Christine G. Crocker, Executive Director, Maine Indoor Air Quality Council (Originally published in Green & Healthy Maine Homes Magazine, September 2021)
The ongoing COVID-19 global pandemic has underscored a critical fact that those of us in the building and environmental health industry have known for a long time: the air indoors can be significantly more polluted than the air outdoors. Even before the pandemic closed schools and workplaces, indoors–at home–was still the location where we all spent most of our time. And, because exposures to indoor pollutants can be much greater than exposures to outdoor pollutants, the concern for the risks to our health from so much time spent indoors is real.
Two of the primary causes of indoor air quality problems are 1) indoor pollutant sources that release gases or particles into the air, and 2) excessive moisture/humidity levels that can lead to mold and bacterial growth, as well as mechanical/structural systems failures.
The most effective strategy to improve indoor air quality in homes is to practice source control. Source control is the process of eliminating a pollutant at its source, followed by reducing or managing the individual sources of pollution and their emissions.
How to Implement Source Control in Your Home
Step #1: Eliminate.
Keeping pollutants out of the indoor environment is the primary means to prevent the risk of exposure to it. If it isn’t there, it cannot hurt you. Examples of pollutant elimination in your home can include:
- Choose furnishings and products with the lowest gas and vapor emissions. Homes today are loaded with furniture, carpeting, and coatings that release chemicals into the indoor air. Avoid pressed wood products, products with flame and stain retardants, and always use low-VOC paints and finishes.
- Choose electric or induction cooktops over gas cooktops.
- Avoid pesticides by practicing more natural pest control techniques. Stuff copper mesh into foundation cracks to deter mice, use traps instead of chemicals, and keep your home clean and dry to make it less attractive to insects.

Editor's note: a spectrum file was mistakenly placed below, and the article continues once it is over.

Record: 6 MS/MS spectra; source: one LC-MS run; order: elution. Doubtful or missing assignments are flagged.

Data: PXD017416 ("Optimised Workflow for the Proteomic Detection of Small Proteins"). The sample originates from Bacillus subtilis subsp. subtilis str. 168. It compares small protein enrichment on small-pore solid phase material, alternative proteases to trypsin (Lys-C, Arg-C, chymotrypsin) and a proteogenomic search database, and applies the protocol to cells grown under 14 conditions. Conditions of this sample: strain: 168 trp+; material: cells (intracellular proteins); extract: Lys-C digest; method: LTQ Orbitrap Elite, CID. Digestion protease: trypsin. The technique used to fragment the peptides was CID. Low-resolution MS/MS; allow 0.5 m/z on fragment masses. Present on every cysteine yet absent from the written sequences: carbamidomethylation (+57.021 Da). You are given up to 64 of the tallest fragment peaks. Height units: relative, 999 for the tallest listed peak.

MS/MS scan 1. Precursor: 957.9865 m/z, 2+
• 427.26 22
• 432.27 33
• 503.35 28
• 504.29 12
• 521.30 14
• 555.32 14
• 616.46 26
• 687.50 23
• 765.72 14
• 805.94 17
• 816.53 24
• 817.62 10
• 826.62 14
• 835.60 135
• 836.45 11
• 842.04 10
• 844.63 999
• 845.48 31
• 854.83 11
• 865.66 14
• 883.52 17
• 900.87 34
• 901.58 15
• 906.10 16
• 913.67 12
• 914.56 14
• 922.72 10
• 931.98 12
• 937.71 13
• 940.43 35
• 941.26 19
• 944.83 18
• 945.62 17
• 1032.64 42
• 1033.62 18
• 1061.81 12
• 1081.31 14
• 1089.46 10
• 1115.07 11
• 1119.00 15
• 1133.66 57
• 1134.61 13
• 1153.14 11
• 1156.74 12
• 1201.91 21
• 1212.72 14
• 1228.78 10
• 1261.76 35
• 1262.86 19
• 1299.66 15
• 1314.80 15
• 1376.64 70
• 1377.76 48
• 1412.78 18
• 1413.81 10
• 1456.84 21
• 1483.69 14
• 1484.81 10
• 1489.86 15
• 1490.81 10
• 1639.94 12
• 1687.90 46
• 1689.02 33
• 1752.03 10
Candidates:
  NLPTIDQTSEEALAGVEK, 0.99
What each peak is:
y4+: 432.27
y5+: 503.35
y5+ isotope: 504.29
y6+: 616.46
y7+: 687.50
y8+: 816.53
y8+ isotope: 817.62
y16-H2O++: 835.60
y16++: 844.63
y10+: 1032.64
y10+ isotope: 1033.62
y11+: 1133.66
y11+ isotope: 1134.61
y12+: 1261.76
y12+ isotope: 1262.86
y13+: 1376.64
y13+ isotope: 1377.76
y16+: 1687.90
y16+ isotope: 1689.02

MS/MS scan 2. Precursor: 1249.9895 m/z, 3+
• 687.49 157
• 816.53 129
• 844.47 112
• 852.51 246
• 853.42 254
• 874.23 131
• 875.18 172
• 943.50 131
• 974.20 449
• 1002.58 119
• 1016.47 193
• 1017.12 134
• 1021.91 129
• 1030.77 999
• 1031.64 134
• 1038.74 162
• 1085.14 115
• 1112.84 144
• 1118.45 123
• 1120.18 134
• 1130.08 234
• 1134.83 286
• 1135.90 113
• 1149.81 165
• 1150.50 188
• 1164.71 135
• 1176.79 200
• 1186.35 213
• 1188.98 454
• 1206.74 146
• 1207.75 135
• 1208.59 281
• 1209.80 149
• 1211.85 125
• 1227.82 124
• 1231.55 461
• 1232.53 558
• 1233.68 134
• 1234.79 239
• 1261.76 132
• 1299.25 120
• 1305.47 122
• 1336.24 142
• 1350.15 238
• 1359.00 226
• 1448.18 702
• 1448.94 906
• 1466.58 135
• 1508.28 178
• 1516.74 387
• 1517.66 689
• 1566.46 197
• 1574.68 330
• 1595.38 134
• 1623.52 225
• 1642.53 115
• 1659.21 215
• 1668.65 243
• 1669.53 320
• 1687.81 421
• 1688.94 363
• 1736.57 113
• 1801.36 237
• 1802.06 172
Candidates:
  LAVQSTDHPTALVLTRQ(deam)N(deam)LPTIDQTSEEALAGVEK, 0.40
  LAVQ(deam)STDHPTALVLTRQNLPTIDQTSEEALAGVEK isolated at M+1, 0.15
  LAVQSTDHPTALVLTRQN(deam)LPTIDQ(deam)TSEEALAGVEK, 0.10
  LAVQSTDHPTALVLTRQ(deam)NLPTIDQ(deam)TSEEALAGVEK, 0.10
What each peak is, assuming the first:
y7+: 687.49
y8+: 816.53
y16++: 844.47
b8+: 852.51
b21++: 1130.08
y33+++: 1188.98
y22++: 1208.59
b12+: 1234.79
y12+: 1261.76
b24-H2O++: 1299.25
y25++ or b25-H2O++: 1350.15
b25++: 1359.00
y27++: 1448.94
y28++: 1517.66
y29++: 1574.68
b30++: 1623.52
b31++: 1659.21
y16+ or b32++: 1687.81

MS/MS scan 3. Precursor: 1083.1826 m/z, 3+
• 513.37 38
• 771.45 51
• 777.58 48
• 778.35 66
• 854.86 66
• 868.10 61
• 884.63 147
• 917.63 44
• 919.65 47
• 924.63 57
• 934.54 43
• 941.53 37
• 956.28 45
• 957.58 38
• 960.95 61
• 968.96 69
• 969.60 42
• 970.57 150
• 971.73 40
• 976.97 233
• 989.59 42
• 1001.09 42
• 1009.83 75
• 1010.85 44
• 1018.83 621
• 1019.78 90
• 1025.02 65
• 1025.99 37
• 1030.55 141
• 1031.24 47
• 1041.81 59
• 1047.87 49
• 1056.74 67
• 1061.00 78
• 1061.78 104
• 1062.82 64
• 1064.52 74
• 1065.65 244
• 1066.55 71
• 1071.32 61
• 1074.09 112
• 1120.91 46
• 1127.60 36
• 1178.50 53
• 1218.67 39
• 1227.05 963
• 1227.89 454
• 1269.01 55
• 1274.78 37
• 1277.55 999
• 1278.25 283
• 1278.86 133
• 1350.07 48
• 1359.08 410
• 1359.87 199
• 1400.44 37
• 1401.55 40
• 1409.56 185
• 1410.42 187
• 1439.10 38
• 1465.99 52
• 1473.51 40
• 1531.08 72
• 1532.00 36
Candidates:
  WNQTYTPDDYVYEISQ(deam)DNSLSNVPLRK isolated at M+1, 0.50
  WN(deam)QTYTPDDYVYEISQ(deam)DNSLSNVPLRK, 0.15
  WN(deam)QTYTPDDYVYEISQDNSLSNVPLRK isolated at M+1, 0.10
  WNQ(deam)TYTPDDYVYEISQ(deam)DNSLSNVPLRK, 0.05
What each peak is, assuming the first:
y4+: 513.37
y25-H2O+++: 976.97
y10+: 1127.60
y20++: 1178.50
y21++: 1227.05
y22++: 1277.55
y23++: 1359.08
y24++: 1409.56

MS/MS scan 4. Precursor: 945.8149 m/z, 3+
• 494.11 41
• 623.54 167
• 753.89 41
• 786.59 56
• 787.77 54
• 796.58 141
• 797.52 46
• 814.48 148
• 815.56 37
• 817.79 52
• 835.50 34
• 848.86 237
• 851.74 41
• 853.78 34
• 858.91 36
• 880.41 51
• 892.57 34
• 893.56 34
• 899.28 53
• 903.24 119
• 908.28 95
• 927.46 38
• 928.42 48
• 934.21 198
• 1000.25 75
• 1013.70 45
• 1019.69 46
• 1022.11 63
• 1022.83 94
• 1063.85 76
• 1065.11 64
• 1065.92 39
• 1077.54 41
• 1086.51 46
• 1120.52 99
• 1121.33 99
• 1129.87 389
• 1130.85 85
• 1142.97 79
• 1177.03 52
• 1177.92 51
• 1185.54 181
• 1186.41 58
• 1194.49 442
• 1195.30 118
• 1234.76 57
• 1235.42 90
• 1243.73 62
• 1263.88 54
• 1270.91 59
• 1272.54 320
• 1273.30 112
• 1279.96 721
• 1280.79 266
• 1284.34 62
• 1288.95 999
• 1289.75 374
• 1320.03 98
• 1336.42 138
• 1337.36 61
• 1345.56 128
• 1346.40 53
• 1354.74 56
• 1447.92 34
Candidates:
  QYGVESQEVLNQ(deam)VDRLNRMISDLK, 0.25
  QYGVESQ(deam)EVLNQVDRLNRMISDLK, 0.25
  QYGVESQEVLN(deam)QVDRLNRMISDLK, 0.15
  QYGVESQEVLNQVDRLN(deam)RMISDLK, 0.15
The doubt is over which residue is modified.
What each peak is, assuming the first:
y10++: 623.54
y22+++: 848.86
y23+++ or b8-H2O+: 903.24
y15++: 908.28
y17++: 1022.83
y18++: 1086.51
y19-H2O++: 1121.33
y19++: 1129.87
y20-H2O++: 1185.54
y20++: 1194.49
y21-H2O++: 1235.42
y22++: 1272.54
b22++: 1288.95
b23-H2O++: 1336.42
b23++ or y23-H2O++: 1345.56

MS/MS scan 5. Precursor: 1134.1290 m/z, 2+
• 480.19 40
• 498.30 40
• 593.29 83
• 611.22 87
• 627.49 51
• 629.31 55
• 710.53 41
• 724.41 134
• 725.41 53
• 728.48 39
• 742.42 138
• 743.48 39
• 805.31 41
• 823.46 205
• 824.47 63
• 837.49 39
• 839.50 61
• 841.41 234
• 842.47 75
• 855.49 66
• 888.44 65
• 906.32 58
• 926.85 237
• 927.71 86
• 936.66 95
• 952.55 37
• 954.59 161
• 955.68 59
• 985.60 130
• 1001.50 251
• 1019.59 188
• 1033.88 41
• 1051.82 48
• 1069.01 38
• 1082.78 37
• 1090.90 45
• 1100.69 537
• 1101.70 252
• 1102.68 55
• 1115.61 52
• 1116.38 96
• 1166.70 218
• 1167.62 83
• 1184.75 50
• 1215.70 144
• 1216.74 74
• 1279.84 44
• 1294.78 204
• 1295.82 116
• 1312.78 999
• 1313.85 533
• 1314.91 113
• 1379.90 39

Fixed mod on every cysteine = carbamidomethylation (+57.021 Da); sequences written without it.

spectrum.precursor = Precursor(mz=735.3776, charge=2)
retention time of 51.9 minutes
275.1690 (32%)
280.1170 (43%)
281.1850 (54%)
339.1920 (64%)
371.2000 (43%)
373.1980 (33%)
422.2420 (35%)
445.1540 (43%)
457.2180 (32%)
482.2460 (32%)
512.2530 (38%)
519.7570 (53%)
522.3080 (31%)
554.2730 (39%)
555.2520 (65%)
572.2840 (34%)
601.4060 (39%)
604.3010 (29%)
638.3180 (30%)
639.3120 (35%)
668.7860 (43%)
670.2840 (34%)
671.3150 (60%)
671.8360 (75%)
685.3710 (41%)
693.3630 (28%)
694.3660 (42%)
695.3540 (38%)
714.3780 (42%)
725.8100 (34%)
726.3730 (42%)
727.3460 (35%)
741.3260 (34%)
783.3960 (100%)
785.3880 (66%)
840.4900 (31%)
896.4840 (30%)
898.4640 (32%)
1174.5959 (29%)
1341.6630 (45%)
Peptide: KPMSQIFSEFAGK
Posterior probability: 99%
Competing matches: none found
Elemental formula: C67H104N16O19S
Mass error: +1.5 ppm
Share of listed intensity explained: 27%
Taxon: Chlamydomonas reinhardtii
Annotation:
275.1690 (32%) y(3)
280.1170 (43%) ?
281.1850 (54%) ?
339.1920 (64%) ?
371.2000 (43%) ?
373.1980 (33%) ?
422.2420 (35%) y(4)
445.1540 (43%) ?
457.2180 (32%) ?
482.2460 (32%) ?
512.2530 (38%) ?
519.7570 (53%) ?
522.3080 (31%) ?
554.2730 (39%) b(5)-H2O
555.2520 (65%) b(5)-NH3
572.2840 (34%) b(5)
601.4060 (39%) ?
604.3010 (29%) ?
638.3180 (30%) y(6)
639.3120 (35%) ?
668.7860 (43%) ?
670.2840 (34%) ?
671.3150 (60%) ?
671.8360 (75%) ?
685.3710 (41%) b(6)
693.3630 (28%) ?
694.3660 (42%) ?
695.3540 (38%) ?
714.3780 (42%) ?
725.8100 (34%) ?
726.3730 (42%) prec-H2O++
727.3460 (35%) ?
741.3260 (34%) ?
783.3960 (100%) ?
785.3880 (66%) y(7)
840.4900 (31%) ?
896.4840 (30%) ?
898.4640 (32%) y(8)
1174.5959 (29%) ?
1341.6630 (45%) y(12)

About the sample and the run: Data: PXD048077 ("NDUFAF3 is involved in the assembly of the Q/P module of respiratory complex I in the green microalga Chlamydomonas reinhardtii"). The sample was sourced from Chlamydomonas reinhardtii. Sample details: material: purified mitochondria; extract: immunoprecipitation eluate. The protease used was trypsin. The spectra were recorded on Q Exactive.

- Switch to more natural cleaning products. Soap, water, vinegar, and baking soda are excellent options.
- Go fragrance free. The scents in laundry detergents, cleaning products, and air fresheners are created by chemicals that may make you sick.
- Maintain your indoor humidity between 30-50% to prevent mold and bacterial growth indoors.
Step #2: Reduce and Manage.
Sometimes, completely eliminating a pollutant from the indoor environment just isn’t possible. Reduce and manage the pollutant source when elimination of the pollutant is not an option. Examples include:
- Ventilate! Ventilation provides a pathway for pollutants that find their way indoors to leave your home before they can make you sick. Open windows, use window fans, or install a balanced heat or energy recovery ventilation system to bring fresh air into your home and exhaust out pollutants. Install a properly sized range hood that is vented to the outdoors rather than recirculated indoors. Use properly sized bathroom fans that vent to the outdoors to remove odors and excess moisture from showers and baths.
- Test the air and water (if you have a well) in your home for radon, and install systems to reduce radon to acceptable levels if needed.
- Filter the indoor air to capture dust, pollen, allergens, mold spores, pet dander, smoke, viruses and bacteria, and other small particles
- Carefully consider the value of a product, appliance or system with the risk of its use
- Always follow the label instructions for application of all chemical products used indoors
- Properly store and ventilate hazardous materials, and dispose of unused products to limit exposures
- Schedule use of contaminants at times when people aren’t around to limit exposure.